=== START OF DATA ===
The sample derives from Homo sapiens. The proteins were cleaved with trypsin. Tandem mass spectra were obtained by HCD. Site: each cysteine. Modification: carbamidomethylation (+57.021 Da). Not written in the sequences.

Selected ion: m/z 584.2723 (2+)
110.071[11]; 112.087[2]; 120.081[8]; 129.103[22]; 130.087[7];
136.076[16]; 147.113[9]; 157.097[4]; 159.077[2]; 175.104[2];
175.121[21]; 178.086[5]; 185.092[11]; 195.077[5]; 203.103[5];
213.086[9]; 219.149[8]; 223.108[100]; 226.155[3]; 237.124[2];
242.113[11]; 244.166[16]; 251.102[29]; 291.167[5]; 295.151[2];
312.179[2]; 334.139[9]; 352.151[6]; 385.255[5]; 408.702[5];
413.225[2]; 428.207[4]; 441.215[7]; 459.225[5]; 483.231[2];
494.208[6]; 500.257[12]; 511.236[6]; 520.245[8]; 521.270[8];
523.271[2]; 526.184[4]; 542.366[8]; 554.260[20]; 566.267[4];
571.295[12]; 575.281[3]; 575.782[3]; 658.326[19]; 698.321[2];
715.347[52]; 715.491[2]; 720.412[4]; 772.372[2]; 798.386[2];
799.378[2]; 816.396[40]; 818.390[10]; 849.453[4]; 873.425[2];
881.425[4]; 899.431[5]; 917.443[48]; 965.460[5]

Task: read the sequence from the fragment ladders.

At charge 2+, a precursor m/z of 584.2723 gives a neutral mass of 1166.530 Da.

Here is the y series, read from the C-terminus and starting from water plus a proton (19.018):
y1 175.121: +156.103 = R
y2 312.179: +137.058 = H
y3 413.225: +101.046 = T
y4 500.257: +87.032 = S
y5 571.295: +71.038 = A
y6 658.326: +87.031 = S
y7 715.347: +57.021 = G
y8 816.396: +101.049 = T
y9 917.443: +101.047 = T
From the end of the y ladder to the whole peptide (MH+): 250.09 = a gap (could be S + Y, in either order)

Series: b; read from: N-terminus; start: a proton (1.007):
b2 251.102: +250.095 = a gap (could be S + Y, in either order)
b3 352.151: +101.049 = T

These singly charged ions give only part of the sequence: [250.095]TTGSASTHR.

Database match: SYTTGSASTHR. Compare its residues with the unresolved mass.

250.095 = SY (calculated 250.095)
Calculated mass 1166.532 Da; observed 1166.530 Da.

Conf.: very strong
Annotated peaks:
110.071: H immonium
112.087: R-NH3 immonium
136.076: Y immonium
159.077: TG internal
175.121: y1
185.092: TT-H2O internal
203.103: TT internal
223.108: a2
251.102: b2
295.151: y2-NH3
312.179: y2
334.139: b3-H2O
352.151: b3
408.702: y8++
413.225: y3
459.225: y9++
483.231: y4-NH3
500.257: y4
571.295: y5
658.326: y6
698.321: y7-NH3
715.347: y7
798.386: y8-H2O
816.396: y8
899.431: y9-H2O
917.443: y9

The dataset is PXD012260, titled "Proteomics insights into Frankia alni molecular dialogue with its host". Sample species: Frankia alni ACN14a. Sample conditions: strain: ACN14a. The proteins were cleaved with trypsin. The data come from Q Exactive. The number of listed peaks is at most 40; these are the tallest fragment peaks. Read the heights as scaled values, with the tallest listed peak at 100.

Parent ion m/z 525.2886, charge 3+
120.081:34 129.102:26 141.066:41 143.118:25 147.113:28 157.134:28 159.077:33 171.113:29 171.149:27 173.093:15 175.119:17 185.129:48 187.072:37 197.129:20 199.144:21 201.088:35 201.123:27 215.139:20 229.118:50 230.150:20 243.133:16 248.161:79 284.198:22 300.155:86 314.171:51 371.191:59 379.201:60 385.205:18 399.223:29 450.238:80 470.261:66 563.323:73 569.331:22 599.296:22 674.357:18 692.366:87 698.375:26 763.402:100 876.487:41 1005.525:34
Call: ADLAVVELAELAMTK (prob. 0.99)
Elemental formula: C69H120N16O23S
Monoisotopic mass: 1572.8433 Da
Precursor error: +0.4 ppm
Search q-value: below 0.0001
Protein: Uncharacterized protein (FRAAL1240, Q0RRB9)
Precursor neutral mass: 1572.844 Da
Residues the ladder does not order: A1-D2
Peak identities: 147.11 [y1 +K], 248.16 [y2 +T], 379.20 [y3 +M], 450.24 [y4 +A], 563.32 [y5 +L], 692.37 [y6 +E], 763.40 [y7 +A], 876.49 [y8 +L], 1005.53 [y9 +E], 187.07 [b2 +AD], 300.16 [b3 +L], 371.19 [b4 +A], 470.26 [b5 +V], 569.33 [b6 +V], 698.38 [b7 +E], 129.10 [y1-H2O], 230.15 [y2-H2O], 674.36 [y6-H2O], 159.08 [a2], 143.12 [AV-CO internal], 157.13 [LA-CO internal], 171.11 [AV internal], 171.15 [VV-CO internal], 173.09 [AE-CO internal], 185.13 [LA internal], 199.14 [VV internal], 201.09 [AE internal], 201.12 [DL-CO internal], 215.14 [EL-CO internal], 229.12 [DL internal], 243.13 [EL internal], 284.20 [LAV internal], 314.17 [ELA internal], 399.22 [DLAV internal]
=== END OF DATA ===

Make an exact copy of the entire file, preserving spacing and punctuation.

The sample derives from Homo sapiens. The proteins were cleaved with trypsin. Tandem mass spectra were obtained by HCD. Site: each cysteine. Modification: carbamidomethylation (+57.021 Da). Not written in the sequences.

Selected ion: m/z 584.2723 (2+)
110.071[11]; 112.087[2]; 120.081[8]; 129.103[22]; 130.087[7];
136.076[16]; 147.113[9]; 157.097[4]; 159.077[2]; 175.104[2];
175.121[21]; 178.086[5]; 185.092[11]; 195.077[5]; 203.103[5];
213.086[9]; 219.149[8]; 223.108[100]; 226.155[3]; 237.124[2];
242.113[11]; 244.166[16]; 251.102[29]; 291.167[5]; 295.151[2];
312.179[2]; 334.139[9]; 352.151[6]; 385.255[5]; 408.702[5];
413.225[2]; 428.207[4]; 441.215[7]; 459.225[5]; 483.231[2];
494.208[6]; 500.257[12]; 511.236[6]; 520.245[8]; 521.270[8];
523.271[2]; 526.184[4]; 542.366[8]; 554.260[20]; 566.267[4];
571.295[12]; 575.281[3]; 575.782[3]; 658.326[19]; 698.321[2];
715.347[52]; 715.491[2]; 720.412[4]; 772.372[2]; 798.386[2];
799.378[2]; 816.396[40]; 818.390[10]; 849.453[4]; 873.425[2];
881.425[4]; 899.431[5]; 917.443[48]; 965.460[5]

Task: read the sequence from the fragment ladders.

At charge 2+, a precursor m/z of 584.2723 gives a neutral mass of 1166.530 Da.

Here is the y series, read from the C-terminus and starting from water plus a proton (19.018):
y1 175.121: +156.103 = R
y2 312.179: +137.058 = H
y3 413.225: +101.046 = T
y4 500.257: +87.032 = S
y5 571.295: +71.038 = A
y6 658.326: +87.031 = S
y7 715.347: +57.021 = G
y8 816.396: +101.049 = T
y9 917.443: +101.047 = T
From the end of the y ladder to the whole peptide (MH+): 250.09 = a gap (could be S + Y, in either order)

Series: b; read from: N-terminus; start: a proton (1.007):
b2 251.102: +250.095 = a gap (could be S + Y, in either order)
b3 352.151: +101.049 = T

These singly charged ions give only part of the sequence: [250.095]TTGSASTHR.

Database match: SYTTGSASTHR. Compare its residues with the unresolved mass.

250.095 = SY (calculated 250.095)
Calculated mass 1166.532 Da; observed 1166.530 Da.

Conf.: very strong
Annotated peaks:
110.071: H immonium
112.087: R-NH3 immonium
136.076: Y immonium
159.077: TG internal
175.121: y1
185.092: TT-H2O internal
203.103: TT internal
223.108: a2
251.102: b2
295.151: y2-NH3
312.179: y2
334.139: b3-H2O
352.151: b3
408.702: y8++
413.225: y3
459.225: y9++
483.231: y4-NH3
500.257: y4
571.295: y5
658.326: y6
698.321: y7-NH3
715.347: y7
798.386: y8-H2O
816.396: y8
899.431: y9-H2O
917.443: y9

The dataset is PXD012260, titled "Proteomics insights into Frankia alni molecular dialogue with its host". Sample species: Frankia alni ACN14a. Sample conditions: strain: ACN14a. The proteins were cleaved with trypsin. The data come from Q Exactive. The number of listed peaks is at most 40; these are the tallest fragment peaks. Read the heights as scaled values, with the tallest listed peak at 100.

Parent ion m/z 525.2886, charge 3+
120.081:34 129.102:26 141.066:41 143.118:25 147.113:28 157.134:28 159.077:33 171.113:29 171.149:27 173.093:15 175.119:17 185.129:48 187.072:37 197.129:20 199.144:21 201.088:35 201.123:27 215.139:20 229.118:50 230.150:20 243.133:16 248.161:79 284.198:22 300.155:86 314.171:51 371.191:59 379.201:60 385.205:18 399.223:29 450.238:80 470.261:66 563.323:73 569.331:22 599.296:22 674.357:18 692.366:87 698.375:26 763.402:100 876.487:41 1005.525:34
Call: ADLAVVELAELAMTK (prob. 0.99)
Elemental formula: C69H120N16O23S
Monoisotopic mass: 1572.8433 Da
Precursor error: +0.4 ppm
Search q-value: below 0.0001
Protein: Uncharacterized protein (FRAAL1240, Q0RRB9)
Precursor neutral mass: 1572.844 Da
Residues the ladder does not order: A1-D2
Peak identities: 147.11 [y1 +K], 248.16 [y2 +T], 379.20 [y3 +M], 450.24 [y4 +A], 563.32 [y5 +L], 692.37 [y6 +E], 763.40 [y7 +A], 876.49 [y8 +L], 1005.53 [y9 +E], 187.07 [b2 +AD], 300.16 [b3 +L], 371.19 [b4 +A], 470.26 [b5 +V], 569.33 [b6 +V], 698.38 [b7 +E], 129.10 [y1-H2O], 230.15 [y2-H2O], 674.36 [y6-H2O], 159.08 [a2], 143.12 [AV-CO internal], 157.13 [LA-CO internal], 171.11 [AV internal], 171.15 [VV-CO internal], 173.09 [AE-CO internal], 185.13 [LA internal], 199.14 [VV internal], 201.09 [AE internal], 201.12 [DL-CO internal], 215.14 [EL-CO internal], 229.12 [DL internal], 243.13 [EL internal], 284.20 [LAV internal], 314.17 [ELA internal], 399.22 [DLAV internal]